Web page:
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Windmills in our mountains. What's so bad?

Post in 'The Green Room' started by save$, Oct 20, 2012.

  1. Ehouse

    Ehouse Minister of Fire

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    I'm not going to be pushed into a polarized position on this. There's nothing partisan about it . I'm in favor of wind, solar, and hydro energy production. I'm against their cynical, exploitative, and inappropriate implementation. Look at a NY map of wind potential that includes offshore. WTF! Why are we siting them here? The NY area is adjacent to the greatest wind potential in the state, (same goes for the greater Buffalo region). It's the same **** and run formula that works every time. The wind mills will begin to topple and flop and no one will be around to clean up the mess.

    Ehouse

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  2. raybonz

    raybonz Minister of Fire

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    Fiber optics would allow for this..

    Ray
  3. eclecticcottage

    eclecticcottage Minister of Fire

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    Oh, but think of all the JOBS it will create (rolleyes). I agree. Let those with the demand create the supply in their own backyards for a change.

    What's ironic to me is, there used to be windmills along the shore of Lake Erie just below Buffalo years ago. They flopped and after sitting around as rusty hulks for years were torn down. Guess what's back on the shore there?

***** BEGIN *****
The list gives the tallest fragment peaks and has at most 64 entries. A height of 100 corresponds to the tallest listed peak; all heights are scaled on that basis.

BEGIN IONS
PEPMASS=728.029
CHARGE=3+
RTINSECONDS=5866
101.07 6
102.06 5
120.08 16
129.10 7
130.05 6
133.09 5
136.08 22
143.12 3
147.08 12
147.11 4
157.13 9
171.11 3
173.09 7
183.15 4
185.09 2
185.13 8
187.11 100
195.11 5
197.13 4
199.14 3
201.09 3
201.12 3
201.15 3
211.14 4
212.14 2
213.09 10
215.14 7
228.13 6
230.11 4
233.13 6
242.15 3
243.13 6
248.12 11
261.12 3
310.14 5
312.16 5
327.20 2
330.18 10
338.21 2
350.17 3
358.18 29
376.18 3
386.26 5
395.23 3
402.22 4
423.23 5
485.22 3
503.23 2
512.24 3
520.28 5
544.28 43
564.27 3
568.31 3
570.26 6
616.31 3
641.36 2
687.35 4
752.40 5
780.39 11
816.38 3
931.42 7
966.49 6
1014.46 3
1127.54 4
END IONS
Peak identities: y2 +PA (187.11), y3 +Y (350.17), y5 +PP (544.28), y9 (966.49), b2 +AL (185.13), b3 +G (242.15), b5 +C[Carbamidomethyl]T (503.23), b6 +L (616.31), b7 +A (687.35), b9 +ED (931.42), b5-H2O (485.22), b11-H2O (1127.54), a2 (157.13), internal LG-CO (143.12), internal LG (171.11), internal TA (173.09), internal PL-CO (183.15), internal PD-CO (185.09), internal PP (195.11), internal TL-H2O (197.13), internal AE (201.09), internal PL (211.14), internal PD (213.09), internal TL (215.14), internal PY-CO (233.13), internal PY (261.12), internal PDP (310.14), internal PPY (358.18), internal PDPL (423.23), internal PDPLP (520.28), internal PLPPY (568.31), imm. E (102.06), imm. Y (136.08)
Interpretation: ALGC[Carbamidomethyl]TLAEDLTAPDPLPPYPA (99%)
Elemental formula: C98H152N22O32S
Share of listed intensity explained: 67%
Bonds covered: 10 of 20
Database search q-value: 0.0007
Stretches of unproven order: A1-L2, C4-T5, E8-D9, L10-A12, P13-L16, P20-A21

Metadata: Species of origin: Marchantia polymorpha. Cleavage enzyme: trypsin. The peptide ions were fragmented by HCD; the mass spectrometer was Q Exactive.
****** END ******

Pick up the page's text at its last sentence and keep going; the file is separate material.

I know it sounds very much like it's soley because of where we live, but I seriously don't want turbines IN the lakes (off shore). It's like everyone forgot how polluted they were, and are. Remember being told not to eat the fish you caught in Lake Erie or Ontario? Niagara Falls' plants dumped how many tons of chemicals and toxic garbage into the river (CWM in Lewiston still does)? And that's what they admit to. A big lot of the manhattan project work was done here (google artvoice the bomb that fell on niagara falls). Like none of that wound up in Ontario. And that's just on this side-I'm sure Canada contributed as well. Now let's go stir up all that sediment and build in it?! Seriously?!
    Realstone likes this.
  4. semipro

    semipro Minister of Fire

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    It seems to me that the majority of the money we've spent on "defense" over the last 30-50 years has actually been used to ensure our supply of cheap overseas oil.
    I consider that a subsidy.
    Monosperma likes this.
  5. Monosperma

    Monosperma Member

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    Big Oil and Big Coal have already had decades of direct and indirect government support, particularly when starting up and growing. (So did hydro, by the way.) Wind and even moreso solar are still in the youth of technological development. To my thinking, you are comparing a kindergarten kid with an NFL linebacker, whom we have supported for decades since he was small, saying the kindergartener cannot compete on his own with the linebacker thus the kindergartener does not merit receiving support.
    raybonz likes this.
  6. Realstone

    Realstone Lord of Fire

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    They are self sustaining and always have been. Both were private enterprises at their inception.
    Can you say the same for wind and solar? How long would they last without subsidies?